Tibetan Buddhist canon

Loosely defined list of sacred texts recognized by various schools of Tibetan Buddhism / From Wikipedia, the free encyclopedia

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The Tibetan Buddhist canon is a loosely defined list of sacred texts recognized by various sects of Tibetan Buddhism. In addition to sutrayana texts from Early Buddhist schools (mostly Sarvastivada) and Mahayana sources, the Tibetan canon includes tantric texts.[1] The Tibetan Canon underwent a final compilation in the 14th century by Buton Rinchen Drub (1290–1364).

Young monks printing scriptures. Sera Monastery, Tibet. 1993
Printing the scriptures, Sera Monastery

The Tibetans did not have a formally arranged Mahayana canon and so devised their own scheme which divided texts into two broad categories:

  • Kangyur (Wylie: bka'-'gyur) or "Translated Words or Vacana", consists of works supposed to have been said by the Buddha himself. All texts presumably have a Sanskrit original, although in many cases the Tibetan text was translated from Chinese or other languages.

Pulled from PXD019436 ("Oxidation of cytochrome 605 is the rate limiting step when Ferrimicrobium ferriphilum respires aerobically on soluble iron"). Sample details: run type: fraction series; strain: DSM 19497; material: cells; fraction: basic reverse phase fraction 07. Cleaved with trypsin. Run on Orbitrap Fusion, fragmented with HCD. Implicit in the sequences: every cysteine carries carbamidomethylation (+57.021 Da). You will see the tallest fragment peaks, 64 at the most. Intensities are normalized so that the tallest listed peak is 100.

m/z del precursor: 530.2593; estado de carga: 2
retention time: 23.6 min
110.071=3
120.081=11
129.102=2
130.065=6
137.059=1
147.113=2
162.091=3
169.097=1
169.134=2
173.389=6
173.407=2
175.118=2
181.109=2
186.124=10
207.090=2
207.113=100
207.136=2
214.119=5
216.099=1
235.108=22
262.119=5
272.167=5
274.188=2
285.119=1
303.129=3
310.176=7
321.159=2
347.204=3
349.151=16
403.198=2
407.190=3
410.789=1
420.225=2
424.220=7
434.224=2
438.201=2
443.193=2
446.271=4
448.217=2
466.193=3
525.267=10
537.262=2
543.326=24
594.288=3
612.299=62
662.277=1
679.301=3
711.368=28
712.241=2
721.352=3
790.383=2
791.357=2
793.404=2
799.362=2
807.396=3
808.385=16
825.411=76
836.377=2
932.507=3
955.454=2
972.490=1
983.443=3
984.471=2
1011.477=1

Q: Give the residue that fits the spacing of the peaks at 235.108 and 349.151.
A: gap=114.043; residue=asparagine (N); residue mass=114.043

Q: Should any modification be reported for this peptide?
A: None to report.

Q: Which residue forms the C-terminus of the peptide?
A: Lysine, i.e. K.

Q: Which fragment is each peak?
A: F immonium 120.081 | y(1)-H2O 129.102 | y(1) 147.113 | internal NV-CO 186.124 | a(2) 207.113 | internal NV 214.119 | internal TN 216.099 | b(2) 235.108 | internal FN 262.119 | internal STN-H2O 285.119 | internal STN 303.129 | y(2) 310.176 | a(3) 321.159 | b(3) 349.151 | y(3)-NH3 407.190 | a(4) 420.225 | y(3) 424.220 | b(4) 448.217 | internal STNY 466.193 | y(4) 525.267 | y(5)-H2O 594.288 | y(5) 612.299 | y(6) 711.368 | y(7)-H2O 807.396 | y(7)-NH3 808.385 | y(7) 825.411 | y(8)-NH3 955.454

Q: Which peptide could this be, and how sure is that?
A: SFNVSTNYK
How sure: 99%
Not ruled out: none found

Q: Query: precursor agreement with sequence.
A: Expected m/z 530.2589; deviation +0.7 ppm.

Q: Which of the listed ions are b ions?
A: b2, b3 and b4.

• Tengyur (Wylie: bstan-'gyur) or "Translated Treatises or Shastras", is the section to which were assigned commentaries, treatises and abhidharma works (both Mahayana and non-Mahayana). The Tengyur contains 3626 texts in 224 Volumes.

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